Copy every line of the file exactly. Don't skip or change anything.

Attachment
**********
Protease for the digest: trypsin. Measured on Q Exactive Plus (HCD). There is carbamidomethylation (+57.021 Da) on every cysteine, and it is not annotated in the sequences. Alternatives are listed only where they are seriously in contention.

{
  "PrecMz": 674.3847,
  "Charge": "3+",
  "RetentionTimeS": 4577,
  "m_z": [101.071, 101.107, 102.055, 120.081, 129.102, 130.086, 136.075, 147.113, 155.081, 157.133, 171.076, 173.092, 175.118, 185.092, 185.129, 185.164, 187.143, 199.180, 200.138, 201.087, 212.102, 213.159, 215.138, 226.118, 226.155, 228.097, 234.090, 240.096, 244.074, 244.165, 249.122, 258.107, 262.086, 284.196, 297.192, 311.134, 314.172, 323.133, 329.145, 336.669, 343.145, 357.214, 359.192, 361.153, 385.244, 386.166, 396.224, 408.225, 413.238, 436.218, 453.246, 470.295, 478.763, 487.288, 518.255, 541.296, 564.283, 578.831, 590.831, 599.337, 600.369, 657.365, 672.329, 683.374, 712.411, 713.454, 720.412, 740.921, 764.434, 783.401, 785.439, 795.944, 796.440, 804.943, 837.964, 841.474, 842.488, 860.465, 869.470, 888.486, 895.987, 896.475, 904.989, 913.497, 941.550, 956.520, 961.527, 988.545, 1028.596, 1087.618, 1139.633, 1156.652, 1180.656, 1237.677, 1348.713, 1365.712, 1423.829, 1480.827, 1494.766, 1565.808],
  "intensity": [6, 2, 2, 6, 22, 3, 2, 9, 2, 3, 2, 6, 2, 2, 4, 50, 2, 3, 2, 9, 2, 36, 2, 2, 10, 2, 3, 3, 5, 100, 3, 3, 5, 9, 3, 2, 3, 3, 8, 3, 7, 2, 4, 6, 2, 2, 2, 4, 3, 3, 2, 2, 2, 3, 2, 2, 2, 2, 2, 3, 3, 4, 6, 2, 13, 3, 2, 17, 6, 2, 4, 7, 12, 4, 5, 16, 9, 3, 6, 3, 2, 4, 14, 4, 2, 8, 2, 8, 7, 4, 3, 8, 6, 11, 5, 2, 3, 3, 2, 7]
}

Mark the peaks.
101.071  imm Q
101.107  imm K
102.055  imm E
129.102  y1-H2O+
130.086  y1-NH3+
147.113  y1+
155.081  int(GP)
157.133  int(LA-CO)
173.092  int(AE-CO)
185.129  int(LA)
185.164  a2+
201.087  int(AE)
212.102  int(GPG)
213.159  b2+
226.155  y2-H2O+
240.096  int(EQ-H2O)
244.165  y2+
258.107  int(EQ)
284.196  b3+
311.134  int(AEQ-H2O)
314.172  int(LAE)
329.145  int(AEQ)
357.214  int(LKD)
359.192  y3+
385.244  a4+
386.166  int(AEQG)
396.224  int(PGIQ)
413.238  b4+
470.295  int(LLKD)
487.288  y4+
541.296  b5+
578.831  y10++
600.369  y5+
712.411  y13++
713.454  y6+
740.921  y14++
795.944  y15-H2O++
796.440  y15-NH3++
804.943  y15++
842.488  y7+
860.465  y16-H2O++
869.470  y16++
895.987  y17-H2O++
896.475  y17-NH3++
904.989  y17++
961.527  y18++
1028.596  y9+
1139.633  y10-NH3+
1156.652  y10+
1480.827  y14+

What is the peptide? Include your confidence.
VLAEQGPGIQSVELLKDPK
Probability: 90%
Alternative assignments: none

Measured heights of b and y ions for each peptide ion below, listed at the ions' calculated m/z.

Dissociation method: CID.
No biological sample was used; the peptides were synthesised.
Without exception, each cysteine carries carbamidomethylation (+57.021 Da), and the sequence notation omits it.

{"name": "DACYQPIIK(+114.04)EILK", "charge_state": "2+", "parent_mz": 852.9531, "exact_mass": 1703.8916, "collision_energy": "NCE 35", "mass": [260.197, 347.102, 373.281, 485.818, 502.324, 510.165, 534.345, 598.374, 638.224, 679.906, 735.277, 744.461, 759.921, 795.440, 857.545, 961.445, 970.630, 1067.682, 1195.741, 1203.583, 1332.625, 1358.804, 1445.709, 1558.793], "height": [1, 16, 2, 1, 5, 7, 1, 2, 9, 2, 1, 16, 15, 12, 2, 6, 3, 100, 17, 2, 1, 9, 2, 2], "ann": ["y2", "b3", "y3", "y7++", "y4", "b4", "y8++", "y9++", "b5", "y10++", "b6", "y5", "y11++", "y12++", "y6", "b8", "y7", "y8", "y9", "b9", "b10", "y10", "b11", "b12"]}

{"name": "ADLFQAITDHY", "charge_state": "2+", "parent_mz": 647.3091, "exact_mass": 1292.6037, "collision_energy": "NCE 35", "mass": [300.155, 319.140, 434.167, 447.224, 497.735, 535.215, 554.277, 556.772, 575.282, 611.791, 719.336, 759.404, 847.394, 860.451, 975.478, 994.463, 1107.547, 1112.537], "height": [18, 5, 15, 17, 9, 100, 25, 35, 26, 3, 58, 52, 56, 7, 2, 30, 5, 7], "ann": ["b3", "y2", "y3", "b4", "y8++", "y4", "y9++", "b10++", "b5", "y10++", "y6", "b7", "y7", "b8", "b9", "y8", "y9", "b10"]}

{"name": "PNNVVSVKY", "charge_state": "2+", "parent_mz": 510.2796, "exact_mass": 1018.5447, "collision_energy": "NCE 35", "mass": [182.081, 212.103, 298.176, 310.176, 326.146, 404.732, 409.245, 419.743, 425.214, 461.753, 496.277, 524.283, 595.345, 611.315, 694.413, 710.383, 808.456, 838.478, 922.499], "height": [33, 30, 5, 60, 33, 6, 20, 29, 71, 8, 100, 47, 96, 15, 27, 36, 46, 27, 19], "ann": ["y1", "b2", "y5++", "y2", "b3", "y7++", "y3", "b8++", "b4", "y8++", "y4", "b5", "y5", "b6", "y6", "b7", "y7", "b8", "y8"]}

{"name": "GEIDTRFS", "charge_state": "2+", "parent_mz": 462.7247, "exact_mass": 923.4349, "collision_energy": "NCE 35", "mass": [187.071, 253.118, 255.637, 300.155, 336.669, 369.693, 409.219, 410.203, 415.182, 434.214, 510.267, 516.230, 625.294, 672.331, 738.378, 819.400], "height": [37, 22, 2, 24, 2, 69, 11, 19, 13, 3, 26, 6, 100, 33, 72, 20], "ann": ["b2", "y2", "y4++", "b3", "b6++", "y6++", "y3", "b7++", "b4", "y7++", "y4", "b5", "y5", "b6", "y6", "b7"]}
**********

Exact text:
Protease for the digest: trypsin. Measured on Q Exactive Plus (HCD). There is carbamidomethylation (+57.021 Da) on every cysteine, and it is not annotated in the sequences. Alternatives are listed only where they are seriously in contention.

{
  "PrecMz": 674.3847,
  "Charge": "3+",
  "RetentionTimeS": 4577,
  "m_z": [101.071, 101.107, 102.055, 120.081, 129.102, 130.086, 136.075, 147.113, 155.081, 157.133, 171.076, 173.092, 175.118, 185.092, 185.129, 185.164, 187.143, 199.180, 200.138, 201.087, 212.102, 213.159, 215.138, 226.118, 226.155, 228.097, 234.090, 240.096, 244.074, 244.165, 249.122, 258.107, 262.086, 284.196, 297.192, 311.134, 314.172, 323.133, 329.145, 336.669, 343.145, 357.214, 359.192, 361.153, 385.244, 386.166, 396.224, 408.225, 413.238, 436.218, 453.246, 470.295, 478.763, 487.288, 518.255, 541.296, 564.283, 578.831, 590.831, 599.337, 600.369, 657.365, 672.329, 683.374, 712.411, 713.454, 720.412, 740.921, 764.434, 783.401, 785.439, 795.944, 796.440, 804.943, 837.964, 841.474, 842.488, 860.465, 869.470, 888.486, 895.987, 896.475, 904.989, 913.497, 941.550, 956.520, 961.527, 988.545, 1028.596, 1087.618, 1139.633, 1156.652, 1180.656, 1237.677, 1348.713, 1365.712, 1423.829, 1480.827, 1494.766, 1565.808],
  "intensity": [6, 2, 2, 6, 22, 3, 2, 9, 2, 3, 2, 6, 2, 2, 4, 50, 2, 3, 2, 9, 2, 36, 2, 2, 10, 2, 3, 3, 5, 100, 3, 3, 5, 9, 3, 2, 3, 3, 8, 3, 7, 2, 4, 6, 2, 2, 2, 4, 3, 3, 2, 2, 2, 3, 2, 2, 2, 2, 2, 3, 3, 4, 6, 2, 13, 3, 2, 17, 6, 2, 4, 7, 12, 4, 5, 16, 9, 3, 6, 3, 2, 4, 14, 4, 2, 8, 2, 8, 7, 4, 3, 8, 6, 11, 5, 2, 3, 3, 2, 7]
}

Mark the peaks.
101.071  imm Q
101.107  imm K
102.055  imm E
129.102  y1-H2O+
130.086  y1-NH3+
147.113  y1+
155.081  int(GP)
157.133  int(LA-CO)
173.092  int(AE-CO)
185.129  int(LA)
185.164  a2+
201.087  int(AE)
212.102  int(GPG)
213.159  b2+
226.155  y2-H2O+
240.096  int(EQ-H2O)
244.165  y2+
258.107  int(EQ)
284.196  b3+
311.134  int(AEQ-H2O)
314.172  int(LAE)
329.145  int(AEQ)
357.214  int(LKD)
359.192  y3+
385.244  a4+
386.166  int(AEQG)
396.224  int(PGIQ)
413.238  b4+
470.295  int(LLKD)
487.288  y4+
541.296  b5+
578.831  y10++
600.369  y5+
712.411  y13++
713.454  y6+
740.921  y14++
795.944  y15-H2O++
796.440  y15-NH3++
804.943  y15++
842.488  y7+
860.465  y16-H2O++
869.470  y16++
895.987  y17-H2O++
896.475  y17-NH3++
904.989  y17++
961.527  y18++
1028.596  y9+
1139.633  y10-NH3+
1156.652  y10+
1480.827  y14+

What is the peptide? Include your confidence.
VLAEQGPGIQSVELLKDPK
Probability: 90%
Alternative assignments: none

Measured heights of b and y ions for each peptide ion below, listed at the ions' calculated m/z.

Dissociation method: CID.
No biological sample was used; the peptides were synthesised.
Without exception, each cysteine carries carbamidomethylation (+57.021 Da), and the sequence notation omits it.

{"name": "DACYQPIIK(+114.04)EILK", "charge_state": "2+", "parent_mz": 852.9531, "exact_mass": 1703.8916, "collision_energy": "NCE 35", "mass": [260.197, 347.102, 373.281, 485.818, 502.324, 510.165, 534.345, 598.374, 638.224, 679.906, 735.277, 744.461, 759.921, 795.440, 857.545, 961.445, 970.630, 1067.682, 1195.741, 1203.583, 1332.625, 1358.804, 1445.709, 1558.793], "height": [1, 16, 2, 1, 5, 7, 1, 2, 9, 2, 1, 16, 15, 12, 2, 6, 3, 100, 17, 2, 1, 9, 2, 2], "ann": ["y2", "b3", "y3", "y7++", "y4", "b4", "y8++", "y9++", "b5", "y10++", "b6", "y5", "y11++", "y12++", "y6", "b8", "y7", "y8", "y9", "b9", "b10", "y10", "b11", "b12"]}

{"name": "ADLFQAITDHY", "charge_state": "2+", "parent_mz": 647.3091, "exact_mass": 1292.6037, "collision_energy": "NCE 35", "mass": [300.155, 319.140, 434.167, 447.224, 497.735, 535.215, 554.277, 556.772, 575.282, 611.791, 719.336, 759.404, 847.394, 860.451, 975.478, 994.463, 1107.547, 1112.537], "height": [18, 5, 15, 17, 9, 100, 25, 35, 26, 3, 58, 52, 56, 7, 2, 30, 5, 7], "ann": ["b3", "y2", "y3", "b4", "y8++", "y4", "y9++", "b10++", "b5", "y10++", "y6", "b7", "y7", "b8", "b9", "y8", "y9", "b10"]}

{"name": "PNNVVSVKY", "charge_state": "2+", "parent_mz": 510.2796, "exact_mass": 1018.5447, "collision_energy": "NCE 35", "mass": [182.081, 212.103, 298.176, 310.176, 326.146, 404.732, 409.245, 419.743, 425.214, 461.753, 496.277, 524.283, 595.345, 611.315, 694.413, 710.383, 808.456, 838.478, 922.499], "height": [33, 30, 5, 60, 33, 6, 20, 29, 71, 8, 100, 47, 96, 15, 27, 36, 46, 27, 19], "ann": ["y1", "b2", "y5++", "y2", "b3", "y7++", "y3", "b8++", "b4", "y8++", "y4", "b5", "y5", "b6", "y6", "b7", "y7", "b8", "y8"]}

{"name": "GEIDTRFS", "charge_state": "2+", "parent_mz": 462.7247, "exact_mass": 923.4349, "collision_energy": "NCE 35", "mass": [187.071, 253.118, 255.637, 300.155, 336.669, 369.693, 409.219, 410.203, 415.182, 434.214, 510.267, 516.230, 625.294, 672.331, 738.378, 819.400], "height": [37, 22, 2, 24, 2, 69, 11, 19, 13, 3, 26, 6, 100, 33, 72, 20], "ann": ["b2", "y2", "y4++", "b3", "b6++", "y6++", "y3", "b7++", "b4", "y7++", "y4", "b5", "y5", "b6", "y6", "b7"]}